In my book, the answer to the second question is: Whenever no other attractive option presents itself. Unless the suit is headed by two top honors, I generally will strive not to do it, though. After a one-level response you’d prefer not to rebid a five-card suit but to raise partner with three trumps or rebid one no-trump if possible. But often a shape like 2-4-5-2 or 2-4-2-5 presents problems after you open your minor and hear a one-spade response, I admit.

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jim2May 13th, 2018 at 2:44 pm

Any word?

Judy Kay-WolffDecember 11th, 2012 at 7:10 pm
Because Bobby received so many points of view, he forwarded the following to Jeff Rubens at The Bridge World for the Master Solvers Column:

You hold: Matchpoints, Neither Vulnerable Dealer West:

South West North East
3S X Pass

South holds:

♠ K J
♥ K 9 2
♦ A 10 7 4 3
♣ 8 7 5

Also, different at IMPs?

At my blog site, The Aces on Bridge, this hand has provoked much discussion
between 4 hearts, 3NT and 5 diamonds.

Thank you !

bobbywolffMay 13th, 2018 at 4:00 pm

Hi Jim2,

Not yet, but perhaps we shouldn’t rush him.

However, although my memory likely doesn’t go back that far, rather perhaps the limit about 6 1/2 minutes, instead of 5 years, 149 days (including 2 leap years).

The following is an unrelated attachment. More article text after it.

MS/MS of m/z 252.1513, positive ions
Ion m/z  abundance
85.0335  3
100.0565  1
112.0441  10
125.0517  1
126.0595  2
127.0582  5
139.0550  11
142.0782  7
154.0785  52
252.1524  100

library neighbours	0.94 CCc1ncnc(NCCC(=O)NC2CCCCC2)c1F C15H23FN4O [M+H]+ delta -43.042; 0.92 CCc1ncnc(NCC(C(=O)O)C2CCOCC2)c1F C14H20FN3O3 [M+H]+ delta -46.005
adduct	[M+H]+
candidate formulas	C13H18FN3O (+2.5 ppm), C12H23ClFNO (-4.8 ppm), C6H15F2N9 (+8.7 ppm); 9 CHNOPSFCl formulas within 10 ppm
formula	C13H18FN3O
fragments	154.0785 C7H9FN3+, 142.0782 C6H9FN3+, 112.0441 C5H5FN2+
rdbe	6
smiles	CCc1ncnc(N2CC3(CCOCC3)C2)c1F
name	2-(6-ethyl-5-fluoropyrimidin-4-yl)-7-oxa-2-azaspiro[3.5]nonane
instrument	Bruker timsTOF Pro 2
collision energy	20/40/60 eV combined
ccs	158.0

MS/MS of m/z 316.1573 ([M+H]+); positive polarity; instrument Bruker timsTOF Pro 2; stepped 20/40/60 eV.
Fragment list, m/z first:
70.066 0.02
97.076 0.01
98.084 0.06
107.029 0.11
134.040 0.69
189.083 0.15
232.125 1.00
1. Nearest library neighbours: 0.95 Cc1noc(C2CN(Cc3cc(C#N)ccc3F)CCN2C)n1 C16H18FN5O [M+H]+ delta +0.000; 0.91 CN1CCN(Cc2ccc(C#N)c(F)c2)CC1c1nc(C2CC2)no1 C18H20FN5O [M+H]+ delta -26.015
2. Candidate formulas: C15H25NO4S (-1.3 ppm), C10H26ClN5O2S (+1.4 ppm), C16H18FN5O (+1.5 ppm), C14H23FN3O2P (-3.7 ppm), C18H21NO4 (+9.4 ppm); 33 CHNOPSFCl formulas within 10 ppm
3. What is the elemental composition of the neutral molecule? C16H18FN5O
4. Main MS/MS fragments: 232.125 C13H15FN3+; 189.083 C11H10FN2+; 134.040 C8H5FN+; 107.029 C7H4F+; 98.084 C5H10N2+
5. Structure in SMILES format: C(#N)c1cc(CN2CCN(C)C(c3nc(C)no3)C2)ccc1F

My ratings just in case I do not hear from Jeff in the next millennium:


The game is matchpoints, where trick score is paramount so my scoring on everything but 3NT is probably a little too high and might be lowered.

No doubt 3NT may be able to make in various ways, of course, depending on the overall layout, while all other bids may not include that advantage. Therefore the same at IMPs!

Thanks for letting that hand brew for a while and would you mind sending me the next 60 days columns succeeding, so I can repeat them without too much fear of plagiarizing myself.

Note: JUST KIDDING since perhaps you or someone else has them.

Iain ClimieMay 13th, 2018 at 6:55 pm

Hi Bobby, Jim2,

I’d probably downgrade 3N on the basis that I’d have bid that.


bobbywolffMay 13th, 2018 at 7:04 pm

Hi Iain,

Similar to Groucho Marx having said, “I would never join a fraternity who would agree to invite me”.

bobbywolffMay 13th, 2018 at 7:18 pm

Hi Jim2,

Judy did send that hand to Jeff Rubens, hopeful that it would be included in the Master Solver’s club sometime in that era.

However, both of us lost track of whether or not it was ever included, and since, knowing you, your eagle eye would have spotted it in whatever form it became, assuming something positive was done.

Therefore I take the blame, since Judy doesn’t always follow that feature, and even objects to the dust it creates to horde past issues.

However, and at least attempting to understand the sensitivity of the subject, might give an opinion that perhaps the answer might be unanimous for 3NT, although many might realize that 4 hearts could be the only game which makes.


bobbywolffMay 13th, 2018 at 7:30 pm

Hi again Jim2,

Strike the such, but perhaps add that it is possible for the doubler to bid 4 hearts over 3NT, but not 3NT over 4 hearts.